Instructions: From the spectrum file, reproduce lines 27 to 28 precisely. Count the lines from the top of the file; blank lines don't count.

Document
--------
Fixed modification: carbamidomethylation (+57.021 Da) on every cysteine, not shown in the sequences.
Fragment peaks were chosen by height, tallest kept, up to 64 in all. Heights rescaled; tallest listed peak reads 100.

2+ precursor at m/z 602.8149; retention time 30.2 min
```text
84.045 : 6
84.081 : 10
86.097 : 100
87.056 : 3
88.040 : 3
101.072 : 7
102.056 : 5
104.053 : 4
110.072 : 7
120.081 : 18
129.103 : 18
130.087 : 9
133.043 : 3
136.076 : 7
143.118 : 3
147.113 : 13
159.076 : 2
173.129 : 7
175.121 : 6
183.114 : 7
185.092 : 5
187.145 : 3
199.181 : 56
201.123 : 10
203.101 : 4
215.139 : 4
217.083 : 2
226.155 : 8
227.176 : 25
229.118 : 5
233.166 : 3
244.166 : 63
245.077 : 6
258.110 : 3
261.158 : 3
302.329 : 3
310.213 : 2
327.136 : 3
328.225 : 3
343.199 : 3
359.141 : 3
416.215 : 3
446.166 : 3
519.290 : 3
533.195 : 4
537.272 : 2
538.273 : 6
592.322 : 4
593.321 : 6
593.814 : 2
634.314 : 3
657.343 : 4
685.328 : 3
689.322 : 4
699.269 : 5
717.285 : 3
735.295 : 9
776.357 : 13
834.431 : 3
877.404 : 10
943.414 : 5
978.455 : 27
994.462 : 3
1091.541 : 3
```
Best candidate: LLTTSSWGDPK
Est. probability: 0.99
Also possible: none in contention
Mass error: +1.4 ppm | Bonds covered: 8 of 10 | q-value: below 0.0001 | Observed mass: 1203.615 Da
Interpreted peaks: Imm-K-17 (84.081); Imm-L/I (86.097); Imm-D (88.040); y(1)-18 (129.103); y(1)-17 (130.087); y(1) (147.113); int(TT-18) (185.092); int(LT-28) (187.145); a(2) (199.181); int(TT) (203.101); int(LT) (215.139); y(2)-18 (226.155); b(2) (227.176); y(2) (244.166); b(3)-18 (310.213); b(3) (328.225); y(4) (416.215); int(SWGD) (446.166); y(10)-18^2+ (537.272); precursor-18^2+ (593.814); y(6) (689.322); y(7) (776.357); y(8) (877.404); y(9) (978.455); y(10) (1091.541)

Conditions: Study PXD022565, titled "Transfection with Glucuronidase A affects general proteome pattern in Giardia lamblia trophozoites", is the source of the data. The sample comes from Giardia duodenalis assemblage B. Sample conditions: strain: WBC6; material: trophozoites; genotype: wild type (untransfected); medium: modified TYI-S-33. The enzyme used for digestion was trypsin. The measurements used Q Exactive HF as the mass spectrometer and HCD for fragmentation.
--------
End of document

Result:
199.181 : 56
201.123 : 10